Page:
Raymond G. Chambers
Businessman, philanthropist, humanitarian
Born: August 7, 1942, in Newark, New Jersey
New Jersey Hall of Fame, Class of 2013: Enterprise

Ray Chambers is known as a modest and private man. He prefers it that way. But truth be told, he is a towering figure, whose achievements in business and philanthropy deserve to be shouted from the rooftops.

Chambers grew up middle-class in Newark and attended West Side High School. He considered a career as a rock musician, but chose instead to continue his education at Rutgers University-Newark, thanks to the offer of a $400 state scholarship. “That made my decision,” he said upon his induction to the New Jersey Hall of Fame in 2013.

After earning his college degree, Chambers started his career as a tax accountant for Price Waterhouse in Newark. By 1968, he had added an MBA from Seton Hall University to his resume, and had revealed his entrepreneurial side with the launch of a nursing-home company. Much bigger things were to come.

In 1981, Chambers co-founded Wesray Capital Corporation, a private equity holding company, with Paterson native William E. Simon, the former U.S. Secretary of the Treasury. Wesray became a financial powerhouse, engineering lucrative leveraged buyouts of companies such as Gibson Greetings, Simmons Mattress Company, and Avis Rent-a-Car. The deals made Chambers a millionaire many times over.

Having accumulated a fortune for himself and his family, Chambers turned his attention to philanthropy, first in Newark, then on the world stage. According to a 2010 profile in New Jersey Monthly magazine, Chambers’ first major beneficiary was the Boys and Girls Clubs of Newark, through which his foundation provided scholarships to thousands of Newark children. Over the years, he has contributed millions to the education and welfare of Newark kids.

If that largesse went largely unheralded, the New Jersey Performing Arts Center is a physical manifestation of his generosity. At a time when Governor Tom Kean was having trouble finding support for his vision of an arts center in the state’s largest city, Chambers came through with a crucial $5 million pledge. In time, he would provide an additional $7 million for NJPAC’s development, while also rallying the support of other benefactors. NJPAC opened in 1997 (with Chambers as its founding chairman) and has been a cornerstone in the downtown Newark revival. Chambers also played a key role in bringing the New Jersey Devils to Newark’s Prudential Center.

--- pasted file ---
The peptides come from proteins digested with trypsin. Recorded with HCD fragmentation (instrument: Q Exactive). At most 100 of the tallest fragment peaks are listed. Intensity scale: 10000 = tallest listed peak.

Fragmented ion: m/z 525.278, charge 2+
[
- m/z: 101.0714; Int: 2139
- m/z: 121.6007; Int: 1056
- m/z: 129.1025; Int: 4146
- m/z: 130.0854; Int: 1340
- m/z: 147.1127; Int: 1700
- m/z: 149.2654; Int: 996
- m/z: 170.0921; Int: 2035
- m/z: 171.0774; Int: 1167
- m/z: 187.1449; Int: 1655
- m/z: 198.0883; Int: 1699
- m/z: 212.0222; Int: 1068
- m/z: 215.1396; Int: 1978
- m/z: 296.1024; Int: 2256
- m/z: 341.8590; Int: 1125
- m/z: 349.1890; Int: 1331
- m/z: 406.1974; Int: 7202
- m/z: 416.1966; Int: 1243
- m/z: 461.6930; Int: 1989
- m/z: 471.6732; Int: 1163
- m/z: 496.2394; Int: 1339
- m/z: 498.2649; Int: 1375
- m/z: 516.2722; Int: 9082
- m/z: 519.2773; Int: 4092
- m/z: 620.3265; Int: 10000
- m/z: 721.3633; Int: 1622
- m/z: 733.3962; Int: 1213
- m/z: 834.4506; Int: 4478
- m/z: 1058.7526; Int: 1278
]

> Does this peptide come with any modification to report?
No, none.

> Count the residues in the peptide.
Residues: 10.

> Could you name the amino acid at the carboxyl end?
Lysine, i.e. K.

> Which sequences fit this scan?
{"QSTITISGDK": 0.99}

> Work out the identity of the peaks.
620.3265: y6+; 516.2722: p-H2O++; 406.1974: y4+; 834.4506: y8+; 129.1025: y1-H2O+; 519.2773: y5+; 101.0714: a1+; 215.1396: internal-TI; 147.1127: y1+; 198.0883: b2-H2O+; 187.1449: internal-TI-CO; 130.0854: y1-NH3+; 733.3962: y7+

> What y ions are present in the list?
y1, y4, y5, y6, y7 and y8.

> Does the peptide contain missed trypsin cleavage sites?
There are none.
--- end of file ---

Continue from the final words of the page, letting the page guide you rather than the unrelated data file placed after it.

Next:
Along the way, Chambers developed a special interest in malaria and committed himself to helping eradicate the deadly disease in Africa. In 2008, the U.N. secretary general appointed Chambers special envoy for malaria. In this role, he helped raise global awareness of malaria’s threat and spearheaded the distribution of more than 1 billion insecticide-treated mosquito nets in sub-Saharan Africa. The U.N. credits the program with saving more than 6 million lives, mostly children.

In 2011, Chambers founded the U.N.’s Global Health Alliance. He also served as the U.N.’s special envoy for health in Agenda 2030, a long-term plan for improving the planet. Additionally, he has worked with the U.N. on funding for global health goals, and with the World Health Organization as Ambassador for Global Strategy.

Among other affiliations, Chambers is the founding chairman of the Points of Light Foundation (appointed by President George H.W. Bush), and co-founder with General Colin Powell of America’s Promise Alliance.

At his New Jersey Hall of Fame induction, Chambers described the philosophy behind his good works. “To give back,” he said, “brings greater happiness than anything else we can do in our lives.”

Intro/Acceptance Video